Jane Sweeney/AWL Images/Corbis


A broken bicycle, late-night salsa, and an obsessive quest to bike to the beach.

John Knight
February 01, 2016

It was Christmas morning and I was stranded on the side of a windswept road in the thick Cuban heat about four kilometers from anything. To the west was Trinidad—I could still see a few steeples rising among red rooftops—and to the east was the Caribbean, deep blue in the late-morning haze. For nearly a week I had been traveling through Cuba, memorizing bus schedules and eating at Lonely Planet-approved restaurants. But increasingly the reservations and museum tours had started to feel like a list of things to check off, when all I really wanted was to escape the swarms of tourists who had descended on the island for the holidays, and roam freely through this strange and beautiful country.

And so on Christmas Eve—perhaps the biggest holiday in Cuba—amid fireworks and salsa dancing, I resolved that I would rent a bike and, on my own terms, spend a day riding along the Caribbean coast, swimming and talking to fishermen. I became obsessed with the idea of rolling through Cuba with nothing but a straw hat and a bathing suit. When you’re traveling, sometimes your heart just fixates on something, and there’s no shaking it until you’ve seen it through. In my case, I had to ride a bike to the sea.

Trinidad is a small Spanish colonial town on the southwestern coast of the island where red-clay tiles top pastel-colored houses and salsa music holds the nights captive. About 12 kilometers south is glittering Playa Ancon, a string of white-sand beaches that include a few resorts with hammocks hanging between palms and bamboo-walled bars that serve Cuba Libres at all hours, but also long empty stretches of clean sand and coral rocks where the lucky beach-stroller might find a washed-up conch shell.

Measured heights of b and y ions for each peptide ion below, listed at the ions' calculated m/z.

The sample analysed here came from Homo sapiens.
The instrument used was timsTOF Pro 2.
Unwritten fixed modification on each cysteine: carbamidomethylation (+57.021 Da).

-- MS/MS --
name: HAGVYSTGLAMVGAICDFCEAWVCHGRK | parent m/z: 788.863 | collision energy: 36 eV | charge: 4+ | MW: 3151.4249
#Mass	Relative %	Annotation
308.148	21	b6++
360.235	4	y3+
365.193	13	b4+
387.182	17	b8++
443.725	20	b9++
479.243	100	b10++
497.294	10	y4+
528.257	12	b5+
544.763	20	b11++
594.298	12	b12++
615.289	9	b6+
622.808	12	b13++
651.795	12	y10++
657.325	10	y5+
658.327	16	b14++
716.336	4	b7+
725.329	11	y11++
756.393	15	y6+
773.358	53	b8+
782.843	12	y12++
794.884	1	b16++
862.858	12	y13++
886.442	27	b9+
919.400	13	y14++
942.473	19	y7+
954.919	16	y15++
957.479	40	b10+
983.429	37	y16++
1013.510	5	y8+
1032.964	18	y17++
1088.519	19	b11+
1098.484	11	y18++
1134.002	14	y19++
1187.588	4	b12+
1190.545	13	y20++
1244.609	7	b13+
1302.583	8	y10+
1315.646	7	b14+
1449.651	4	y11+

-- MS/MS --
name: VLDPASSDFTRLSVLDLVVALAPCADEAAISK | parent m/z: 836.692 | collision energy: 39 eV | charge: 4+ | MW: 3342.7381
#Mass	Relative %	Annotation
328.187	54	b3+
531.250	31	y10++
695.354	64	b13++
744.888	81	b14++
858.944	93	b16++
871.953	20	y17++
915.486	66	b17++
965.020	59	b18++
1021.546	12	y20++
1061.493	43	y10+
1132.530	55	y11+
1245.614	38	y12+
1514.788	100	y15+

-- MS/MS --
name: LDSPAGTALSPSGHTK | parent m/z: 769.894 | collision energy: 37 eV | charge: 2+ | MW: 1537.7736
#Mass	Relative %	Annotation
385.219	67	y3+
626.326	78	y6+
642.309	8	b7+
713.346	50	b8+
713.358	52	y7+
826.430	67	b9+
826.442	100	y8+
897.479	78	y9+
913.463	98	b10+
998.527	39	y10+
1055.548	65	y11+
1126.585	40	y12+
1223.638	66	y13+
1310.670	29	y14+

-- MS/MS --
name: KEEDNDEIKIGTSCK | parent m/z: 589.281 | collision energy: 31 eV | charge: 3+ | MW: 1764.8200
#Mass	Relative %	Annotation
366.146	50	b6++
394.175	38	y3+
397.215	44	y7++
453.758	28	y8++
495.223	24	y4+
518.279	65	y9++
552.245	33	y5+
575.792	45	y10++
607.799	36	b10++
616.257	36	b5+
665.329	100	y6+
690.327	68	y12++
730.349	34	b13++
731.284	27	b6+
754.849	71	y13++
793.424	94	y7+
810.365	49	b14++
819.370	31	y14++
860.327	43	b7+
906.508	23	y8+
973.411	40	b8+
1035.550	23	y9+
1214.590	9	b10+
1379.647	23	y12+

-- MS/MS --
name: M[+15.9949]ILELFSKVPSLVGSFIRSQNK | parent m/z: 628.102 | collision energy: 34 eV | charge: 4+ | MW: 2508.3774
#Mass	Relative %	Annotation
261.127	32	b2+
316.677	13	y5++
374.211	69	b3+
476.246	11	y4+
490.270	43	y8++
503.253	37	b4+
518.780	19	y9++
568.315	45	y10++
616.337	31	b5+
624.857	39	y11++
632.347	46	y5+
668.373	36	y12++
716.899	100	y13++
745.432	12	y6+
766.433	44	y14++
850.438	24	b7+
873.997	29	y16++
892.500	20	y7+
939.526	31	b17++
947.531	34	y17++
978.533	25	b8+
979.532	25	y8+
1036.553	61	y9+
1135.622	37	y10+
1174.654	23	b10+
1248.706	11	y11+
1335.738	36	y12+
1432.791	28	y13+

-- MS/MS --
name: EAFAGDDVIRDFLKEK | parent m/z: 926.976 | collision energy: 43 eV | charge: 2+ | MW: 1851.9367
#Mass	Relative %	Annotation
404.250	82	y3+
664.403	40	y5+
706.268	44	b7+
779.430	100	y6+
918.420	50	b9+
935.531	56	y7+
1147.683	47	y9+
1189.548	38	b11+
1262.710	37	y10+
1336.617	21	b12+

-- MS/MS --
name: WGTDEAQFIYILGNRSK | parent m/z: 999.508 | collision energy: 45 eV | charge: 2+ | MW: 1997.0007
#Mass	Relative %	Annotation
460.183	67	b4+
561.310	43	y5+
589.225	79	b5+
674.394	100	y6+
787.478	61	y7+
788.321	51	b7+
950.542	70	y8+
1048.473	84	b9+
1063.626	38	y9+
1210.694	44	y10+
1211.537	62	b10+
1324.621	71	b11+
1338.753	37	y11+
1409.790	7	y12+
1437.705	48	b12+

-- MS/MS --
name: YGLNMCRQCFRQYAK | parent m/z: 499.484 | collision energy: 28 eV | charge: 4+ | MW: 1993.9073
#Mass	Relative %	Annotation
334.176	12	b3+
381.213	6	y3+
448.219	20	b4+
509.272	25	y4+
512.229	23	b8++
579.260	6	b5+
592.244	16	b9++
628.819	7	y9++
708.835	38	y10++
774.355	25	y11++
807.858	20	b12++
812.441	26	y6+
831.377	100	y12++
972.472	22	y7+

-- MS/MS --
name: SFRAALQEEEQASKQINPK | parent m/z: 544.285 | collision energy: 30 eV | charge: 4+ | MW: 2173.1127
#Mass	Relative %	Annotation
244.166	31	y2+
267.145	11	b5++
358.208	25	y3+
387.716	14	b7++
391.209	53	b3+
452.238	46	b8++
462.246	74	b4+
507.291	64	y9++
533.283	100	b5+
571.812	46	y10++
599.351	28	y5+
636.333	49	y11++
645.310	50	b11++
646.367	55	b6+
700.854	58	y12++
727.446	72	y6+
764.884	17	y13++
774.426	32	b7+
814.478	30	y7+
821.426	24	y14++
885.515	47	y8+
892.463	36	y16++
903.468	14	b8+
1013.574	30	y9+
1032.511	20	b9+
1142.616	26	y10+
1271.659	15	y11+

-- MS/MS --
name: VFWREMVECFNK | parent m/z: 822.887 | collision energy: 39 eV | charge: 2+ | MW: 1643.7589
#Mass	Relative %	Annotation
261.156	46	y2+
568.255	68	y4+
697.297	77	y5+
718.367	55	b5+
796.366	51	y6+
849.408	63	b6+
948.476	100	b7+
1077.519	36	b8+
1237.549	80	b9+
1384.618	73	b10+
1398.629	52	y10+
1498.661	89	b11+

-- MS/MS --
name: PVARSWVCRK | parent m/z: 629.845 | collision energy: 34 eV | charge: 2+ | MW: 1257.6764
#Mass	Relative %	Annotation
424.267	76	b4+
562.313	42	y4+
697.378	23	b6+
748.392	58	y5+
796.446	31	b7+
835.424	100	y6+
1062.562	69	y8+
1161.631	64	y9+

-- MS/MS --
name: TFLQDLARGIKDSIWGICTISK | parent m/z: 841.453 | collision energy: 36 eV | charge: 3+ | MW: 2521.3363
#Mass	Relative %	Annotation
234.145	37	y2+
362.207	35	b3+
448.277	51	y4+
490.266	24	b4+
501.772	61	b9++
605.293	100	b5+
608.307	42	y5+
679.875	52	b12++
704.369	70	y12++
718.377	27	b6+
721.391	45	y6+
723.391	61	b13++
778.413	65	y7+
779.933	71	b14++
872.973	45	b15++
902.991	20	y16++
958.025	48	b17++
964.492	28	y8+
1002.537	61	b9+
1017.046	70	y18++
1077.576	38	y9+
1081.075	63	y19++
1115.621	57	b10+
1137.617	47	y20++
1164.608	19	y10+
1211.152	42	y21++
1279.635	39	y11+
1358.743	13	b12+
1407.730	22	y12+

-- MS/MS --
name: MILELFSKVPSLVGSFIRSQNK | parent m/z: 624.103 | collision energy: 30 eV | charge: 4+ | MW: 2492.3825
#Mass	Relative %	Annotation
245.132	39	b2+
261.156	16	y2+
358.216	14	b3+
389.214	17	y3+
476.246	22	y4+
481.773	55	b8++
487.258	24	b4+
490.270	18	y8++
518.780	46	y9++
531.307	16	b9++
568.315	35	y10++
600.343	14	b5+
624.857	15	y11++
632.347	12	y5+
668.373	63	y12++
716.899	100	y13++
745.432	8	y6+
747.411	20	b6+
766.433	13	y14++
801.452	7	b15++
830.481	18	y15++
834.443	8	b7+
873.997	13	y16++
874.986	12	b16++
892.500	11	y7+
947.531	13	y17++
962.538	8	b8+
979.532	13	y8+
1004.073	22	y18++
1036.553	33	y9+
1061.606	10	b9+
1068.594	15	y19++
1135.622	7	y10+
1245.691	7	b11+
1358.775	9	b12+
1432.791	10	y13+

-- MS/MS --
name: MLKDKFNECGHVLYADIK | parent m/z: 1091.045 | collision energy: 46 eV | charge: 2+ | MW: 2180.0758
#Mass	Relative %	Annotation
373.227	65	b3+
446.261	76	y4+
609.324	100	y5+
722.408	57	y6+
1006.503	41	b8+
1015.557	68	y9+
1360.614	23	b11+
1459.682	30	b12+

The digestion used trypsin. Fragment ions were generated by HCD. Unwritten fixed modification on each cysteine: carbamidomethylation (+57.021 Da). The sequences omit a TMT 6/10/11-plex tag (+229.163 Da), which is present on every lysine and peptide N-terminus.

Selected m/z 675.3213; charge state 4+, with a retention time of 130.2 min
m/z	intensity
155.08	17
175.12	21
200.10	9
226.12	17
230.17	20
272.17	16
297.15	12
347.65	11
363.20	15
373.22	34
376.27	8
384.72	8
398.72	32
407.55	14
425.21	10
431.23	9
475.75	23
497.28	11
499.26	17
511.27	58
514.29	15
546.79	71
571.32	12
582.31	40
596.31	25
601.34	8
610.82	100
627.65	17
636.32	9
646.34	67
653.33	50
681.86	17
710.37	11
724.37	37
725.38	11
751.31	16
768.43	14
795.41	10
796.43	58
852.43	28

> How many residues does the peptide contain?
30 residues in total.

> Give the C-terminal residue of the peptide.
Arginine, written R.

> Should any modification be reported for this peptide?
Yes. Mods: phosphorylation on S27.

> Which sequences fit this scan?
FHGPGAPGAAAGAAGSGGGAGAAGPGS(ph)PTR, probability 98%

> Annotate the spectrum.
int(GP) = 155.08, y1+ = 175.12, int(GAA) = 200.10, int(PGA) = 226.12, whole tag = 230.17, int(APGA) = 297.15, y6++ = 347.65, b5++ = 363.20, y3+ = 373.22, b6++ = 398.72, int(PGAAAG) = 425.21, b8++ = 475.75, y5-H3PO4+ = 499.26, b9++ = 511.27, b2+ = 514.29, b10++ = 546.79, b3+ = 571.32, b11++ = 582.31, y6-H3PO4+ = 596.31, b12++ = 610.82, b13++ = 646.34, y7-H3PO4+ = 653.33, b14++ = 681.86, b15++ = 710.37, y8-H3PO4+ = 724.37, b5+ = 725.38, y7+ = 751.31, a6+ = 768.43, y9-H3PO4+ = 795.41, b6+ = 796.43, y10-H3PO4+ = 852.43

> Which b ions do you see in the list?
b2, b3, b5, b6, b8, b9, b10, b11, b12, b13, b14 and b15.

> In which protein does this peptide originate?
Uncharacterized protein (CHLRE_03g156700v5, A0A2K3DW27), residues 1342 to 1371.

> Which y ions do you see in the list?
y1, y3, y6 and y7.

Whenever you want something in Cuba, the easiest way to get it is to ask someone, anyone, on the street. The tourist's dollar goes very far here, and there is an extensive network of entrepreneurial Cubans eager to help you get what you want for the right price. And the price is, usually, fair.

"Ven! Ven!" said the first guy I asked about renting a bike, his dark eyes lighting up beneath a faded baseball cap. He waved his hand at me and set off up the cobblestone street past horse-drawn carriages and men selling peeled oranges. In five minutes we were at a light blue house with a white wrought iron gate and a tile plaque that read “La Casa de Rosa y Louis.” Inside a woman I could only assume was Rosa led us to a back patio where a red mountain bike was leaning on its kickstand. It was too small and looked too old, but there was air in the balding tires and the brakes appeared to work. This was the bike for me, I thought. I could almost feel the wind in my hair, almost taste the hot salt of freedom. I handed over the money and rolled my new chariot out into the bright Caribbean sun. 


What finally gave way were the pedals, or rather the bolts that hold the pedals in place. Usually bike pedals are opposed, like two points on opposite sides of a ferris wheel—when one is up the other is down. But just when I had really gotten out of town, into the province of cows and crickets, the arms that should have held my pedals in place began to slip and soon both were hanging down next to each other like a pair of swings.

Now I am a fairly versed cyclist—I ride about fourteen miles to and from work every day and have been doing so for nearly five years. I do my own bike maintenance, and would consider myself “handy.” This, mixed with my complete infatuation with the idea of riding a bike through Cuba made it easy to overlook all the warning signs about this particular bike—that it was truly fit for a midget, that only half the gears worked, that the front wheel threatened to fall off every time I picked up speed. I only need it for a day, I’d thought.

But I did need it for the entire day, and now, alone in the hot sun, I also needed a wrench, a few nuts, and a bolt the size of my pinky finger.